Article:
At Belém+30, we constantly heard that we have much to learn from indigenous peoples, quilombolas and traditional communities. Something that seems obvious at first, becomes surprising when we know that in the history of scientific knowledge there were few moments when these knowledges were raised to the level of science. In general, indigenous knowledge was left out, invisible, diminished, or only used by scientists in their expeditions and discoveries. We certainly have, a lot to learn about the diversity of ways of life and living. For example, in how they organize themselves socially, how they conceive the notion of humanity and animality without the separation and hierarchy between nature and culture, how they manage biocultural landscapes, how they use techniques and practices that seek the resurgence of environments and the amplification of biological diversity or contribute to knowledge and mitigation of climate change.

This was one of the hot spots of the congress. There were numerous conferences, film showings, meetings and talks among archaeologists, ethnobiologists and indigenous people on the subject of cultural forests. Or how indigenous peoples and other local communities throughout history have been managing the landscape and modifying its structure of plants, animals and soils without destroying the ecological bases. Terms such as 'species domestication' and 'anthropogenic landscapes' bring to the fore the discussion about the human role in the construction of Amazonian ecosystems, formerly considered as pristine forest. This vision, according to Nurit Bensusan, "honors the role of indigenous peoples in what is now the Amazon forest, as managers and even creators of the landscapes. It is an important recognition that opens the door to changes in public policies and our understanding of the vastness and sophistication of indigenous knowledge".

But if we take seriously what these peoples say, it would not make sense to speak about a natural or cultural forest, because this dualism does not exists for them. It's our thing. For these peoples, ecosystems emerge as a result of the action of multiple lives of humans, plants, animals, winds, spirits and minerals that, thought of as people, shape the world and renew it constantly. Following Nurit's words, only by taking all these issues seriously, and not as a mythology or a metaphor, it is possible to learn something from these experts from "other possible worlds"!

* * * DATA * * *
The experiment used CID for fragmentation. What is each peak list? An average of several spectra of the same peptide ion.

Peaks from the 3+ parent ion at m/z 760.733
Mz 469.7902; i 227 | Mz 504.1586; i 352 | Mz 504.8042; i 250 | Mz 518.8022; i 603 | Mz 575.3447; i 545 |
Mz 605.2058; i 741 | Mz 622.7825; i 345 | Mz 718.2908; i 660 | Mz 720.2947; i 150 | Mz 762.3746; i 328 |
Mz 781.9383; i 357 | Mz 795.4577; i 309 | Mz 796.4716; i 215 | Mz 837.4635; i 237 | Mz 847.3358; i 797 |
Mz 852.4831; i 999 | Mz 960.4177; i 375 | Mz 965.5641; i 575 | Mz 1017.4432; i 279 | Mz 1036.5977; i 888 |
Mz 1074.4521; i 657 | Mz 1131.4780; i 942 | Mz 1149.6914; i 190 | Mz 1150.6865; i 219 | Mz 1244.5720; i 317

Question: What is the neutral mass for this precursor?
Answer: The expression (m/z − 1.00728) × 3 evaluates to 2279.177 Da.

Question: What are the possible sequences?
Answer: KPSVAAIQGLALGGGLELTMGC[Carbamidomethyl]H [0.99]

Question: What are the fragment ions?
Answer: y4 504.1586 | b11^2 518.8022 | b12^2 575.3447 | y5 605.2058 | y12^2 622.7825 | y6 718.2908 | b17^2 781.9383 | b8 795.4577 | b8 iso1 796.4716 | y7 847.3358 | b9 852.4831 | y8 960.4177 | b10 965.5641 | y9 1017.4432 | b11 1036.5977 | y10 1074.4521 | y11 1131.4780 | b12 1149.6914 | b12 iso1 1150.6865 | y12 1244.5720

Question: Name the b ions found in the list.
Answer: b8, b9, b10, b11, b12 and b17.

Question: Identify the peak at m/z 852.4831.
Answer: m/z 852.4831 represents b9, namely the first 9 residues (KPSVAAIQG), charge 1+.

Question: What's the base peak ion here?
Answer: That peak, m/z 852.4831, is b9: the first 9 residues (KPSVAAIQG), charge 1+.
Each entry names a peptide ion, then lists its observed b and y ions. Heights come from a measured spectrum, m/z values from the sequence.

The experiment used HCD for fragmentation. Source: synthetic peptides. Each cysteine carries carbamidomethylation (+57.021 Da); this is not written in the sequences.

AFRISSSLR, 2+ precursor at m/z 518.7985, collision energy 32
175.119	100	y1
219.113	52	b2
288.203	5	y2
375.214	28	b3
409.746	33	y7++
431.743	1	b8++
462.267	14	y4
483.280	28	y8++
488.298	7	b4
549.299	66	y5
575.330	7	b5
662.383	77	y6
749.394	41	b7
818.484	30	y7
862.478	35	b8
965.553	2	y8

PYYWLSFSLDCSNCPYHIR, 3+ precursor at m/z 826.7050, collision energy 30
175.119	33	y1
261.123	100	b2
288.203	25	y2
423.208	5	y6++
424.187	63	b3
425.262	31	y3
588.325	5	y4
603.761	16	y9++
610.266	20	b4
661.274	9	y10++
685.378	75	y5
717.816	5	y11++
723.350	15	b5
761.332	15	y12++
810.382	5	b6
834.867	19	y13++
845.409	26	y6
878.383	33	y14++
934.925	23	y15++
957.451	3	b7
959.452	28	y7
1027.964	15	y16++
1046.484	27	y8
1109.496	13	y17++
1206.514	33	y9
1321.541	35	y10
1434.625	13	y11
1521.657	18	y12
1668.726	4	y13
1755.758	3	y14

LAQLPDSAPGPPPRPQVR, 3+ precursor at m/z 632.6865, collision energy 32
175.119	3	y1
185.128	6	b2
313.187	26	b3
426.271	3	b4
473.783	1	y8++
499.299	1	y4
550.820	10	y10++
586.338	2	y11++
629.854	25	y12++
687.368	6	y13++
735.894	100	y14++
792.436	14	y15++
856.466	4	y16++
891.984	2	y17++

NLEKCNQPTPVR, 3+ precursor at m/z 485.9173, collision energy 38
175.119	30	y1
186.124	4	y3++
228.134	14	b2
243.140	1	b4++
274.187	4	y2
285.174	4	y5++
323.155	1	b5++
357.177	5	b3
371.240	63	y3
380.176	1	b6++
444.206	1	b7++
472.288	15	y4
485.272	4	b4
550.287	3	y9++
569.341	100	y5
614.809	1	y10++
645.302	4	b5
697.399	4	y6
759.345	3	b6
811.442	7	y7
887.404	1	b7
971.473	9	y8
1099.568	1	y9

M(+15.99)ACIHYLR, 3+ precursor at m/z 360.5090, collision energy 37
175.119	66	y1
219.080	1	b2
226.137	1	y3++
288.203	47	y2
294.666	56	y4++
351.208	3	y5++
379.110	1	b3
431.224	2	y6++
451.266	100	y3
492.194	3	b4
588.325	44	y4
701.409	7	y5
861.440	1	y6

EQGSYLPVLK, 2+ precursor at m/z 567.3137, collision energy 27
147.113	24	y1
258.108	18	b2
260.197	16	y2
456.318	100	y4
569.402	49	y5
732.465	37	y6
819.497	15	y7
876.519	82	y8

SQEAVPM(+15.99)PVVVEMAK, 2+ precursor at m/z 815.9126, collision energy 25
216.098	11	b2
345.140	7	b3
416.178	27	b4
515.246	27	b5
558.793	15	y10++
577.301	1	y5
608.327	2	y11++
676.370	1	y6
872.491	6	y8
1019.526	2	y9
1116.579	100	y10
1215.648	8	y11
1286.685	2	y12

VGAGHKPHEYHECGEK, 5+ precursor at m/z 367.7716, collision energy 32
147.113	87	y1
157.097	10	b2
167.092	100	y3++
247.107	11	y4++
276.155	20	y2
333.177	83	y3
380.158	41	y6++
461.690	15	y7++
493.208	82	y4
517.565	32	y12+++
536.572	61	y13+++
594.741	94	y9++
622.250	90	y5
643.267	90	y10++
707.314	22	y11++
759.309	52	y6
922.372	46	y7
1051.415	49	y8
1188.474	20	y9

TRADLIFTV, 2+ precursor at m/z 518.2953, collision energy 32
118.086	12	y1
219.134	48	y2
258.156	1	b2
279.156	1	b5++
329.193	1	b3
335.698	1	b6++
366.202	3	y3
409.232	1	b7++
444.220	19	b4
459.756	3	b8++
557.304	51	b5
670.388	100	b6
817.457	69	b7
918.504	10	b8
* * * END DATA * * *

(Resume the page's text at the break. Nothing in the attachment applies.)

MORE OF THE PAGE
30 years ago ISE launched the Belém Charter, which has created a possible space for recognition of the interconnection between indigenous peoples and local communities and biodiversity, the value of knowledge and rights over the territory, and their role in conservation of biodiversity and landscapes. This letter influenced the text of the Convention on Biological Diversity, signed in Rio-92, as well as other legislative agendas, policies and research. At Belém+30, this role of indigenous peoples and local communities was widely recognized by its more than 1500 participants. In Belém, the moment was festive, but with harsh criticism of environmental setbacks throughout the planet.

[1] A quilombo (Portuguese pronunciation: ; from the Kimbundu word kilombo, "campsite, slave hut") is a Brazilian hinterland settlement founded by people of African origin and their descendants including the Quilombolas, or Maroons. However, the documentation uses the term mocambo, an Ambundu word meaning "hideout", to describe the settlements.